- April 1, 2016
7:00 pm - 9:00 pm
Instructors: Tom Lavin
Once upon a time there was a very sad and depressed country. The people were very angry and frustrated because they knew they had been lied to. They realized that some people in their military had been sent to countries to which they did not belong and some had even died there. They realized that new borders were proposed. They felt lost and did not feel they belonged anymore. They no longer felt they were a part of something bigger. They realized that their pride and trust were gone.
Then came a man out of nowhere. He had never served in an elected office. He promised he would make the country great again. Huge crowds came to hear the man speak of renewed greatness. He promised he would employ the unemployed and he would repair and build new roads. People who were deemed not belonging were to be expelled and he would build walls to keep undesirables out of that country. People had a strong need to feel good about them selves and he promised he would help them regain their pride. The man’s name was Adolph Hitler, nicknamed “Der Fuehrer” (the leader) and his name was on everyone’s lips.
Today in America we have many people who feel disillusioned and powerless. Our cultural consciousness seems to be sagging. Are we all suffering from a cultural inferiority complex? Sometimes we have complexes; sometimes complexes possess us. The Trump name is on everyone’s lips because he has touched a cultural complex. To avoid the tragic mistakes of Germany in the 1930s, we in America would do well to go back to the complex theories of C.G. Jung and look for archetypal patterns.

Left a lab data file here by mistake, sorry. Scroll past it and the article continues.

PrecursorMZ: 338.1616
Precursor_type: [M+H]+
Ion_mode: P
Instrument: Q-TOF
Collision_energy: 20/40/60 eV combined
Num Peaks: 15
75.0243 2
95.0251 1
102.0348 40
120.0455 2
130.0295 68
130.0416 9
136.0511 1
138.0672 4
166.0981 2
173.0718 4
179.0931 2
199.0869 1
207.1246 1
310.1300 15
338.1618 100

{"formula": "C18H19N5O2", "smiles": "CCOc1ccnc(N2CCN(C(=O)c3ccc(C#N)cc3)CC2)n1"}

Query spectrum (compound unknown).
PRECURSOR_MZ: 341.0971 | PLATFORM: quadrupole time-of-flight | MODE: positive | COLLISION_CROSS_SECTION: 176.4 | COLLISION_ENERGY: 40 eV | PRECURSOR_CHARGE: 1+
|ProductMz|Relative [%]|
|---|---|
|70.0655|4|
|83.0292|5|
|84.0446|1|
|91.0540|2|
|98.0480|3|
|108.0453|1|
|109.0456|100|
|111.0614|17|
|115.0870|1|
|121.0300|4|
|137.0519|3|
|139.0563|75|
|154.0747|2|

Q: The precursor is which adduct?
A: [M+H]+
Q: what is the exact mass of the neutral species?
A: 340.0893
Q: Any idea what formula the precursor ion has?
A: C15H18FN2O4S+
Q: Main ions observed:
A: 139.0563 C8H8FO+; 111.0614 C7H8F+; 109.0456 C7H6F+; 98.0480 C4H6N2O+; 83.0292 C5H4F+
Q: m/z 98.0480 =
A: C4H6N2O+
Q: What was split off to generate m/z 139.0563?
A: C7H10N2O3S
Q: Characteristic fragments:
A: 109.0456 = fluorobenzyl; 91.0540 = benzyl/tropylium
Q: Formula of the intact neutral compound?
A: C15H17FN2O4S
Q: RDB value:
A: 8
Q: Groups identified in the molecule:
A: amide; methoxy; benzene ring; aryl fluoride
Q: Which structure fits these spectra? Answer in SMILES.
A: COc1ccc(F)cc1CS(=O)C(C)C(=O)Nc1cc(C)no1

This lecture is about the Trump Phenomena that possesses our country. It is not meant to be an analysis of Donald J. Trump the person and/or his psychological complexes. It is an examination of the archetypal cultural complex of America today.
About the Instructor
Thomas P. Lavin, PhD, is a Zurich trained Jungian analyst and licensed clinical psychologist in private practice in Wilmette, Illinois. He completed his training in both clinical psychology and theology at the University of Innsbruck in Austria and is a founding member of the C. G. Jung Institute in Chicago. Tom’s area of expertise is religion and spirituality in the clinical context.